This system can also do some advanced imaging that is critical for our unique needs. One is the Planmeca ProFace technology that captures a 3-D photo during CBCT acquisition, creating a virtual patient from the inside out (figure 1). Another feature I have found incredibly relevant to my work is the ability to use Planmeca 4D Jaw Motion technology. A 3-D facial photo fits perfectly in our comprehensive philosophy, since dental and occlusal form and function are major components of the facial features. The interrelation between facial features15 and each component of the occlusal scheme are better evaluated and restored in virtual models. A composite of CBCT, 3-D photo, intraoral scan superimposed on the CBCT, and mandibular dynamics provided in the 4-D jaw-tracking module allows me to replicate my patient with extreme precision (figure 2). Working on models that provide full information makes my clinical results excel. It is easy to jump from one module to the other in the integrated software, and it is simple to work within the Planmeca Romexis software platform. The potential for creating fully digital, fully functional dental prosthetics and devices is right around the corner with this technology.16,17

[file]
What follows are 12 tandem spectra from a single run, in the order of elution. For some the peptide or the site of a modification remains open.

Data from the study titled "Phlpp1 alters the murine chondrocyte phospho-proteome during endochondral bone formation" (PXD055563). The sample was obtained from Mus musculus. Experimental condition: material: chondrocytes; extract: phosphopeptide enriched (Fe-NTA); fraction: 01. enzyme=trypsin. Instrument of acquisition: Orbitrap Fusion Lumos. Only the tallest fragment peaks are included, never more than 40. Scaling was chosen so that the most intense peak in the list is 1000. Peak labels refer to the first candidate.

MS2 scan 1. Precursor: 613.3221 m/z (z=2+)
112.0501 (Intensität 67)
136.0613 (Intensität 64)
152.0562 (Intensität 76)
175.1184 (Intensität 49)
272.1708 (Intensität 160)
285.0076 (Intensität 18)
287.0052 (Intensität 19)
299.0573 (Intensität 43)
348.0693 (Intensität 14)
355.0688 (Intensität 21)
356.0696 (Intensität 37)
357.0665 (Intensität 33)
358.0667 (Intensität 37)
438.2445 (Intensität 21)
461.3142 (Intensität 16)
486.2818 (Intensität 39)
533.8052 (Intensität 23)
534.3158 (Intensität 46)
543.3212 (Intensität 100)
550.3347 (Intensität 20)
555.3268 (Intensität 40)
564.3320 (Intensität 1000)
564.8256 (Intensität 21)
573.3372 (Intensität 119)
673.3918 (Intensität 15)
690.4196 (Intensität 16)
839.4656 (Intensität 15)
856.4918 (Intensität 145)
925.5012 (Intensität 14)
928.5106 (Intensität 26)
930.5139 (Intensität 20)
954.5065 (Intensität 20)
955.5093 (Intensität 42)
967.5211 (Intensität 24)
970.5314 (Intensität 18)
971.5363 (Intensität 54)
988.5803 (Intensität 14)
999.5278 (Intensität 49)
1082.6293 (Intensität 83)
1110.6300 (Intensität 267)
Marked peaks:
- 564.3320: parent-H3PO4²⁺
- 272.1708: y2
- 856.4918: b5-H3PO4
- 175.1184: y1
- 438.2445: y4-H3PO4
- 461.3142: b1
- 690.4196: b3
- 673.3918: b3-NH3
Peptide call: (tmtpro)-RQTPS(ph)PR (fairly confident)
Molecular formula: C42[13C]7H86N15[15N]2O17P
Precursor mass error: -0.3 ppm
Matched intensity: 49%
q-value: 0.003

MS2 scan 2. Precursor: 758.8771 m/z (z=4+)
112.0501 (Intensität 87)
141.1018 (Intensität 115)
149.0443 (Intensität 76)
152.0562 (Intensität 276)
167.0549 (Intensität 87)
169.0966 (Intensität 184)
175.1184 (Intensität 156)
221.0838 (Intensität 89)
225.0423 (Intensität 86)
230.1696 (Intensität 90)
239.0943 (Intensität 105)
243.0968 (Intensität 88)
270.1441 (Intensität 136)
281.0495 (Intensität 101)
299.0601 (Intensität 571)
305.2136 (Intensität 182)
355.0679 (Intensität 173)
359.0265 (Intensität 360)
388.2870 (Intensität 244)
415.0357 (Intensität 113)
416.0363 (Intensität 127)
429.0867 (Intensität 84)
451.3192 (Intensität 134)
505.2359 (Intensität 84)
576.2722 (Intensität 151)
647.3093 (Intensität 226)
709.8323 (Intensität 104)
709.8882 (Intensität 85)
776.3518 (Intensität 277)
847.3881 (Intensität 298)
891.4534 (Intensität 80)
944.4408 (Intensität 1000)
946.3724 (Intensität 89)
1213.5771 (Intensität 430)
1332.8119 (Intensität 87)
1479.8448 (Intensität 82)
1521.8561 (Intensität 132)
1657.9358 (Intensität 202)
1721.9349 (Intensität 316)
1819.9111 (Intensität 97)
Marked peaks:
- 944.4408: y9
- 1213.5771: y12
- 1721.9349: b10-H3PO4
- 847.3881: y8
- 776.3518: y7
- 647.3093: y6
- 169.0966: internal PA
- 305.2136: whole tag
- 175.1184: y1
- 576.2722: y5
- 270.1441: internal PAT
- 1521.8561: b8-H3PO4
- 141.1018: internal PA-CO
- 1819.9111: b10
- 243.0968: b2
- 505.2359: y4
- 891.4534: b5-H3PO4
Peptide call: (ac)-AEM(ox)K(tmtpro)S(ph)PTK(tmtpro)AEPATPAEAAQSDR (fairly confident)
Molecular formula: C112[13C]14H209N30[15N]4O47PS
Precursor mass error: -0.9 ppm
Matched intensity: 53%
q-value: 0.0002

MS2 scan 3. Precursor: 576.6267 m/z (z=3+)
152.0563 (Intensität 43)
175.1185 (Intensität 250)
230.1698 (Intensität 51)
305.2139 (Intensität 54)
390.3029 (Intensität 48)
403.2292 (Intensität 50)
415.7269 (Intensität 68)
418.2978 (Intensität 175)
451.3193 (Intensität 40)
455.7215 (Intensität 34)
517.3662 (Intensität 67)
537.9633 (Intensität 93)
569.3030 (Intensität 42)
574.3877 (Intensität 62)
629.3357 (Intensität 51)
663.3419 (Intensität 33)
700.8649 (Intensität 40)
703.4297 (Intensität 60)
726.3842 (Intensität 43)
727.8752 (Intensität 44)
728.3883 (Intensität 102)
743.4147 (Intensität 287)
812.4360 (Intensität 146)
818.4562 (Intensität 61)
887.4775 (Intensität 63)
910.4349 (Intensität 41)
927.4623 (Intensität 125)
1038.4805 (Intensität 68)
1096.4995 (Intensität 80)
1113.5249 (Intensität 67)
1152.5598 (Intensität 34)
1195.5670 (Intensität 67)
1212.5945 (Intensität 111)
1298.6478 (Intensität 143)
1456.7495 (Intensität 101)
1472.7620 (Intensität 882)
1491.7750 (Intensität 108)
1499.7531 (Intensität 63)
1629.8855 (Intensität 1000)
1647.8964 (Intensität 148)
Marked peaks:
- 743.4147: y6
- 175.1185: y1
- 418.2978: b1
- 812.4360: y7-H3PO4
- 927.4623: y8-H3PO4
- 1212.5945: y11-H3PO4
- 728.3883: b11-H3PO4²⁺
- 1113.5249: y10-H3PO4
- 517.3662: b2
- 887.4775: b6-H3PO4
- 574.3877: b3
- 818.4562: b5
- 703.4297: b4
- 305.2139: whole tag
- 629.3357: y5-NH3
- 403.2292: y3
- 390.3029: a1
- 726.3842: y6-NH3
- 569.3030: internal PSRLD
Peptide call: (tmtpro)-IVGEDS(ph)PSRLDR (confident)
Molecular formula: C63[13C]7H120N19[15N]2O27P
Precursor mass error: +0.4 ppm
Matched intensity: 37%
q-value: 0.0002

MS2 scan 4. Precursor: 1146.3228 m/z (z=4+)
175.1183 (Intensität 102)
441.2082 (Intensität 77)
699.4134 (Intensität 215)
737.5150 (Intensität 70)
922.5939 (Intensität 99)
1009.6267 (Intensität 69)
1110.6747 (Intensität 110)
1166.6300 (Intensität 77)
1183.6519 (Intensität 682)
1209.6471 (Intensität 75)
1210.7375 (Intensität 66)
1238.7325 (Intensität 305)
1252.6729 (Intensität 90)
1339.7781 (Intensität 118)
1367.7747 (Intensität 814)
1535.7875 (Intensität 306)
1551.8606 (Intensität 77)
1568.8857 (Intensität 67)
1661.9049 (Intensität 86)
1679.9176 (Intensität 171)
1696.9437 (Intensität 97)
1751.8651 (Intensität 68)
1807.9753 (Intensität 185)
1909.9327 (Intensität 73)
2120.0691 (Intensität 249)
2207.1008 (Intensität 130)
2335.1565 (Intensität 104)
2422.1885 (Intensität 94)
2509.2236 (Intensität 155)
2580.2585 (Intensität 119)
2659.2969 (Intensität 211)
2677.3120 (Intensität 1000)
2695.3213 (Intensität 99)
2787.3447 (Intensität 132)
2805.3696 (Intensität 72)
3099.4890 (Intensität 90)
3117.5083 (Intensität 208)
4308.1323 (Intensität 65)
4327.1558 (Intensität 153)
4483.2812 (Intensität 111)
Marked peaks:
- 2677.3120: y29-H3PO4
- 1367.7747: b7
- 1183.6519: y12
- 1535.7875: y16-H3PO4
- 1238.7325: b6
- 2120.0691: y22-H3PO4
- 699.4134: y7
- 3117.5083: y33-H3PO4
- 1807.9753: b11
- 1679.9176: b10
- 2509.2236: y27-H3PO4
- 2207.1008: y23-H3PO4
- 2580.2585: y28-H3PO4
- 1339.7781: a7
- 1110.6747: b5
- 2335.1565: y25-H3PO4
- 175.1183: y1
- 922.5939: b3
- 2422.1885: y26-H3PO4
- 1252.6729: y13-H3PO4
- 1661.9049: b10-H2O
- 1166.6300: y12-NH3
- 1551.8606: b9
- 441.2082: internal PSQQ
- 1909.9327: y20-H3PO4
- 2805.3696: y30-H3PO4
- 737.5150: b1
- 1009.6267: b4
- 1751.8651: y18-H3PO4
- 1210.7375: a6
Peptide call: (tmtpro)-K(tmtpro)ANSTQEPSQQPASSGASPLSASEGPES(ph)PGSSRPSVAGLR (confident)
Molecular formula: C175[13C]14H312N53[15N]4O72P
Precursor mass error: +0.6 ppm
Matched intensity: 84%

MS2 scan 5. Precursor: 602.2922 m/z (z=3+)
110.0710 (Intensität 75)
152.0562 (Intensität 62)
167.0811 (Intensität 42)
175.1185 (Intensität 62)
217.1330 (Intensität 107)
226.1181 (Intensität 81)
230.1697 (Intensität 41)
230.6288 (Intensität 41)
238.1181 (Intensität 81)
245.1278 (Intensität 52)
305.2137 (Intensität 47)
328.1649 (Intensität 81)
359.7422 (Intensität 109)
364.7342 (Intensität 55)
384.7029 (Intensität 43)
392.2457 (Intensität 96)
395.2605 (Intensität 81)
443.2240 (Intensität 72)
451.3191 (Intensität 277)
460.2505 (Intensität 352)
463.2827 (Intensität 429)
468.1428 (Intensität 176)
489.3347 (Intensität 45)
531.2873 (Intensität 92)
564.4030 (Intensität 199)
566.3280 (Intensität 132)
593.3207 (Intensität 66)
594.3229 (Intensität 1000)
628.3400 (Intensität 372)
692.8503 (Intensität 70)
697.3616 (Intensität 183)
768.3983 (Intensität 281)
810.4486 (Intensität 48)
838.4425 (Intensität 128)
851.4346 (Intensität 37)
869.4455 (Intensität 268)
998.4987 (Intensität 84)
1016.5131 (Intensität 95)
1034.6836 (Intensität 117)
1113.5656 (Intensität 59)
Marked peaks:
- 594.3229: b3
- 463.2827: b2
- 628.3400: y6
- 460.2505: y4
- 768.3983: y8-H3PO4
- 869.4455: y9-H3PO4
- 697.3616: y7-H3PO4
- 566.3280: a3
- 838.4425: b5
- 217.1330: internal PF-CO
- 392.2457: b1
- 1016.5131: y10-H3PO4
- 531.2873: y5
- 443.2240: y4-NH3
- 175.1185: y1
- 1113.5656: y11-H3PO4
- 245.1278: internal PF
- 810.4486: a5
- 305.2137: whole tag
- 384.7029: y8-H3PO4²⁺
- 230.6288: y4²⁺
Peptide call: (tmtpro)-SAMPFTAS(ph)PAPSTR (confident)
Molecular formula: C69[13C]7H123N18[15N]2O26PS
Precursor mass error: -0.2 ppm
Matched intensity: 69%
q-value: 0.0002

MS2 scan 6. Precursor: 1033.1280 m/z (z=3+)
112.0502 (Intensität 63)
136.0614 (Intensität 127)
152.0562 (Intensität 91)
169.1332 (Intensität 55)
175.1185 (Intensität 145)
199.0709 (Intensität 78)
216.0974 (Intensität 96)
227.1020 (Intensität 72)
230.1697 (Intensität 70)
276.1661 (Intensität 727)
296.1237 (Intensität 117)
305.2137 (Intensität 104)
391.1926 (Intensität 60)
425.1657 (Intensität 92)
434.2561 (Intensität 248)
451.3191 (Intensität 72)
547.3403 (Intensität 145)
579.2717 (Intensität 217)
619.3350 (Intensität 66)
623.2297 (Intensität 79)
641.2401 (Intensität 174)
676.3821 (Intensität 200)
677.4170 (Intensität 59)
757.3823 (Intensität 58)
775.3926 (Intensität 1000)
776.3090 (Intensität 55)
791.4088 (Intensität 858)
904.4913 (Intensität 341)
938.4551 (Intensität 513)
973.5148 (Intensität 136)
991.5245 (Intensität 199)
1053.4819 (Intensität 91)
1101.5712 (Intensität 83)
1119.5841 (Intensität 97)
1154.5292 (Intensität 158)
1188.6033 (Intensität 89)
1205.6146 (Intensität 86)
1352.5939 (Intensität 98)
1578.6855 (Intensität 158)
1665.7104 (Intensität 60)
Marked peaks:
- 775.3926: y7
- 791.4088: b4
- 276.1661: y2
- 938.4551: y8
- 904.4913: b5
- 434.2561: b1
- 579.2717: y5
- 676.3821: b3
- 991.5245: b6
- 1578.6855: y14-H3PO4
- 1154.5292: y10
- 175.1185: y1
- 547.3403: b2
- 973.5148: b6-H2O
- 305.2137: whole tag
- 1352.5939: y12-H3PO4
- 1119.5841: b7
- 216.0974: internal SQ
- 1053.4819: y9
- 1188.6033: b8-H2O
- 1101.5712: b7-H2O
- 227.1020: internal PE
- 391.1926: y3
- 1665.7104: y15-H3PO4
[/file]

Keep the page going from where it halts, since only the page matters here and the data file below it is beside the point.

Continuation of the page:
My patients love to see themselves in the facial scan. This is the best internal marketing tool our practice has ever had. When my patients see their own face superimposed over their skull, it’s unbelievable to them. It always prompts an engaging conversation about oral health, and it improves my case acceptance. When ready, the proposed treatment plan becomes a reality for my patients.
In my courses and lectures, I come across doctors who choose to limit volume sizes because they are concerned about the various legal aspects regarding responsibility of all the data in larger scans. I always tell them: “Don’t worry about it. Ideally, every scan should be evaluated by an oral and maxillofacial radiologist who can look at the volume thoroughly. If any pathology is detected, you have provided a tremendous service to your patient—one that is far greater than the dental service you were intending to provide.”
1. Petrik V, Apok V, Britton JA, Bell BA, Papadopoulos MC. Godfrey Hounsfield and the dawn of computed tomography. Neurosurgery. 2006;58(4):780-787.